Every weekend I spend some time reading and doing some research in order to stay current with the world of personal finance. As you may expect, everything is changing, which certainly makes doing any long-term planning more difficult than in the past. After all, there is no certainty as to what tax laws or other laws will be a few years down the road. That being said, when it comes to planning, you have to base your decisions on the facts as they are today. In addition, you always want to be flexible and never afraid to make changes where changes are needed. I bring this up because I recently had a conversation with a client who is very resistant to change. I’m a believer that there is only one constant in the world and that is change. I don’t believe you should necessarily make changes without reason, but when the situation changes you need to be proactive.
The situation with the client is that he has been retired for about four years and during that time income has not been a problem. In addition, his portfolio is such that there should be no problem with him maintaining his lifestyle throughout retirement. The projections were based upon his living expenses as well as his wife’s. However, his daughter’s recent divorce has changed things dramatically. His daughter was involved in a nasty divorce that basically left her penniless. My client has therefore taken it upon himself to financially support his daughter. Although this is very admirable, the problem is he can’t afford it. As I told him, to continue supporting his daughter would throw his retirement projections out of whack and the way I calculate it, in a few years he will have financial difficulty. That is why I recommended certain changes that he is very reluctant to do. It is almost like he is in denial and refuses to accept the new reality.
I recognize the client is between a rock and a hard place. How can you not help your daughter? It’s obvious that he has to. However, just because you are doing the right thing doesn’t mean that it comes without a cost. In the situation at hand, the cost is that unless he makes some changes in his lifestyle, he will find that in a few years his portfolio will no longer cover his living expenses. At that point in time, he will have very few options and one thing we all know is that even though we live in the greatest country on earth, there’s nothing worse than to be old and poor in America.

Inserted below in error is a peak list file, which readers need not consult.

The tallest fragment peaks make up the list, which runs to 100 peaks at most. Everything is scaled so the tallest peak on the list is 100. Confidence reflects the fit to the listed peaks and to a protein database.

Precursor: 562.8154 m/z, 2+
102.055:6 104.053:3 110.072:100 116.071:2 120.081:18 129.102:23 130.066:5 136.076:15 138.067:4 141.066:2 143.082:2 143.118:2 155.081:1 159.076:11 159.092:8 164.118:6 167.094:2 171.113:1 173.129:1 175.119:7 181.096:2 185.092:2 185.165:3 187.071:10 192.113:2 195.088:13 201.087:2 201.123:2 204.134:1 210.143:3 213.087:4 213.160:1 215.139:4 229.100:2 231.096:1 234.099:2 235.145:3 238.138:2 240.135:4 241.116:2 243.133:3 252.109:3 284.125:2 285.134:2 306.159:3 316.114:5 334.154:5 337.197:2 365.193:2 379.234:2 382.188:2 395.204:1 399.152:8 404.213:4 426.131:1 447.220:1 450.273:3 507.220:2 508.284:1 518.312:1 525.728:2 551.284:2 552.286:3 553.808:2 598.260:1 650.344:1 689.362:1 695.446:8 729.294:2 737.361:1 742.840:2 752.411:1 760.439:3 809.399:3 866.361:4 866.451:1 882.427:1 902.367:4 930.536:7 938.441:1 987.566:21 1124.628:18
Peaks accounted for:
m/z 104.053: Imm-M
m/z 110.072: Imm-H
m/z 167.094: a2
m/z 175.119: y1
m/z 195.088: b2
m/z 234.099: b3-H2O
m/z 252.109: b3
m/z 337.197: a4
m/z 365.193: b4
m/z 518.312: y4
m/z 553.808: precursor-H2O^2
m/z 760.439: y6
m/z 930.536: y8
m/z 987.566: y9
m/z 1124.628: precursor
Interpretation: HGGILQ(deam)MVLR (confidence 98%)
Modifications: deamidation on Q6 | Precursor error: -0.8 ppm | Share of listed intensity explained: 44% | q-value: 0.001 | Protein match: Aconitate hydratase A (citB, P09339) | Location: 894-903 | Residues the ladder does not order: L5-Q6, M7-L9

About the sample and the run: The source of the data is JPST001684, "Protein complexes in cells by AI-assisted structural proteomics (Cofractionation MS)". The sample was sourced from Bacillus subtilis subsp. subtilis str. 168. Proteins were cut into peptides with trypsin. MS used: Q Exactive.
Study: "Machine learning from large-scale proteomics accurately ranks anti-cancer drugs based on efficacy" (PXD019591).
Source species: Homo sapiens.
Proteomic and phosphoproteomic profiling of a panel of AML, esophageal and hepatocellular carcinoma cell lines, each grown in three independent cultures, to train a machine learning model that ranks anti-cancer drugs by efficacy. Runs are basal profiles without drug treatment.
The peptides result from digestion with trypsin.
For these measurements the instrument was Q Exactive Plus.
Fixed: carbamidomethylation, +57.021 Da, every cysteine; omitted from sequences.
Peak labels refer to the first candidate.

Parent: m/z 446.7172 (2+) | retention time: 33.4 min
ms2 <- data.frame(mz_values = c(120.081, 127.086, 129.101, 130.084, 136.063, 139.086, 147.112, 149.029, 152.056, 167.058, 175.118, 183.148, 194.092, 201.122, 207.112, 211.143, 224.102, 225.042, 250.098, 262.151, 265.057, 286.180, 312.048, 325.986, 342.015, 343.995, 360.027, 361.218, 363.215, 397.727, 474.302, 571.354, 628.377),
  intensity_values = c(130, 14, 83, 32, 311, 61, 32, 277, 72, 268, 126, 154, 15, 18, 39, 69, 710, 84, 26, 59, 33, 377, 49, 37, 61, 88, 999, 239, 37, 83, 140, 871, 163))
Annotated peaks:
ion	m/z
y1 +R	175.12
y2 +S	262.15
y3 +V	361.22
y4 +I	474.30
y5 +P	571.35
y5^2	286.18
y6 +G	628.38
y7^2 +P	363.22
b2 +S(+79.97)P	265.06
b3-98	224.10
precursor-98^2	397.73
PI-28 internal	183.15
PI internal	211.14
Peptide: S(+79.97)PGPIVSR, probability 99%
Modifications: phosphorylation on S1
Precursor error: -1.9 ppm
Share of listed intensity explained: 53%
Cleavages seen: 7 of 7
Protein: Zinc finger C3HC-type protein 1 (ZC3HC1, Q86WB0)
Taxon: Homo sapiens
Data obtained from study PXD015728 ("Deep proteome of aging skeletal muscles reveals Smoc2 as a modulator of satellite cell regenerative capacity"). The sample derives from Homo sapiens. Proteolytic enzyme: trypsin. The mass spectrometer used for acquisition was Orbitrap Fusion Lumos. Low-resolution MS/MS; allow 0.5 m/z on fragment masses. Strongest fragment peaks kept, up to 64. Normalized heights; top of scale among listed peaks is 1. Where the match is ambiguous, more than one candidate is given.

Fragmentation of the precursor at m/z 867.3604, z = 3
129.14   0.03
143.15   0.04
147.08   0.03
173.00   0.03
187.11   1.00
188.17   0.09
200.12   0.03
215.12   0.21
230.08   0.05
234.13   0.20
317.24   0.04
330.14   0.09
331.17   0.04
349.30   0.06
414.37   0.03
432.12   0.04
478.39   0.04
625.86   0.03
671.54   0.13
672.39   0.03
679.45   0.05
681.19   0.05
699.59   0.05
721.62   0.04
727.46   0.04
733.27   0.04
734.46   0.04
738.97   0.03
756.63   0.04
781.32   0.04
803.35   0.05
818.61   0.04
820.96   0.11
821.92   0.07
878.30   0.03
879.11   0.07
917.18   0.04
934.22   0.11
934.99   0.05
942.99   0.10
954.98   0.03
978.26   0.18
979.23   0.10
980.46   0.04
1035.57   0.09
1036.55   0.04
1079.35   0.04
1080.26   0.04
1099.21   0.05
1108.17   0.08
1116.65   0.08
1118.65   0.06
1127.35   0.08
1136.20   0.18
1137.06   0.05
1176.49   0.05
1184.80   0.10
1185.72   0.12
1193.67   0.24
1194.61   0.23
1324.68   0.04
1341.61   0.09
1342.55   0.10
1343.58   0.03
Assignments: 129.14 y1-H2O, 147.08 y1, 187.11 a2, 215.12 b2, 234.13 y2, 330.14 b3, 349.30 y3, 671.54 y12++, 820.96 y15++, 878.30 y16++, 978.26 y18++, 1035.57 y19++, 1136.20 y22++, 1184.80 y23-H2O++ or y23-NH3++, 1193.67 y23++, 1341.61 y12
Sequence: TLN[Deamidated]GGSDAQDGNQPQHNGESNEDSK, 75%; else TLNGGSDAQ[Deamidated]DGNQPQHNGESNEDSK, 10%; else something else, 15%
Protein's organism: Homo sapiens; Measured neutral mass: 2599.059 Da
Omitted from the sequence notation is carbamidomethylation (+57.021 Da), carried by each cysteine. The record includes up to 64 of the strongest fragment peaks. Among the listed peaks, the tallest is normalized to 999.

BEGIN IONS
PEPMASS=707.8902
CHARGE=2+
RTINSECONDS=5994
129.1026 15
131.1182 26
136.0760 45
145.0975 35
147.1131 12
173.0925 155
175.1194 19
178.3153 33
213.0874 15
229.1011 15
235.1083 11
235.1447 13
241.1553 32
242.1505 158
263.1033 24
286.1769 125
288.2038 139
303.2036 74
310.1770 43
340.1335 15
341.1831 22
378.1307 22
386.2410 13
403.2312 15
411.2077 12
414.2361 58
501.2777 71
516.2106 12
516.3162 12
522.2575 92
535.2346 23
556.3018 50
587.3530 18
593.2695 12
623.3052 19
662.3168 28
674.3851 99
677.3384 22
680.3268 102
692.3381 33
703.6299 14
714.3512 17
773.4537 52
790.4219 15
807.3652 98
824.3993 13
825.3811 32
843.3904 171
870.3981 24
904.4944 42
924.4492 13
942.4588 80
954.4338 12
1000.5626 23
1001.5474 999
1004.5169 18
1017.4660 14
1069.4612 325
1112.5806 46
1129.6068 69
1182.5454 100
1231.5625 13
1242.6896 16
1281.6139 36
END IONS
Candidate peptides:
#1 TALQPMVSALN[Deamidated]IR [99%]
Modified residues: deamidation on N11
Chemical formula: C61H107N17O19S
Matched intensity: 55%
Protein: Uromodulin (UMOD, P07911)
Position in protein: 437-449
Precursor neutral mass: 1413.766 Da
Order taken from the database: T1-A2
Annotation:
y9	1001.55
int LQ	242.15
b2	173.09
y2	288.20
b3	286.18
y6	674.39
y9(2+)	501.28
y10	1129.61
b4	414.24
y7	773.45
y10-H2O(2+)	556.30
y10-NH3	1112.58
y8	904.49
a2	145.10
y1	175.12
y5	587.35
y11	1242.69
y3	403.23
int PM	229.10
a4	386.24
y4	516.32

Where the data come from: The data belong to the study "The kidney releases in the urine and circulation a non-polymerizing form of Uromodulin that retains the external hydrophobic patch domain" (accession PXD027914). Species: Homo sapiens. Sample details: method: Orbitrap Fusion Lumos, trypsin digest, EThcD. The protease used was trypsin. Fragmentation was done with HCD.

I cannot stress enough that once you retire, that doesn’t mean that you can put things on automatic pilot and forget about it. I believe when you retire, at least twice a year you need to do a cash flow statement so you can determine what your cost of living is. By constantly monitoring your cost of living, it allows you to make minor adjustments, whether it is to your lifestyle or to your portfolio to reflect the changes. The problem is if you wait too long, minor adjustments may not resolve the problem and you may find that you have very few options and those options are not very favorable. That is why I cannot stress enough how important it is that throughout your retirement you constantly monitor your living expenses.
Monitoring living expenses is not that difficult. All you need to do is a cash flow statement. A cash flow statement is nothing more than monitoring what comes in and what goes out. You don’t need any fancy software; you can do it the old-fashion way with paper and pencil. The bottom line, you must know what it costs you to live a month. Particularly, for those on a fixed income, monitoring living expenses is essential.
I recognize that change is difficult; however, what we all need to do is consider the alternative of not making changes. If you don’t constantly monitor your expenses and make changes where necessary, you may find that down the road your golden years aren’t so golden.
Rick is a fee-only financial advisor. His website is www.bloomassetmanagement.com. If you would like Rick to respond to your questions, please email Rick at firstname.lastname@example.org.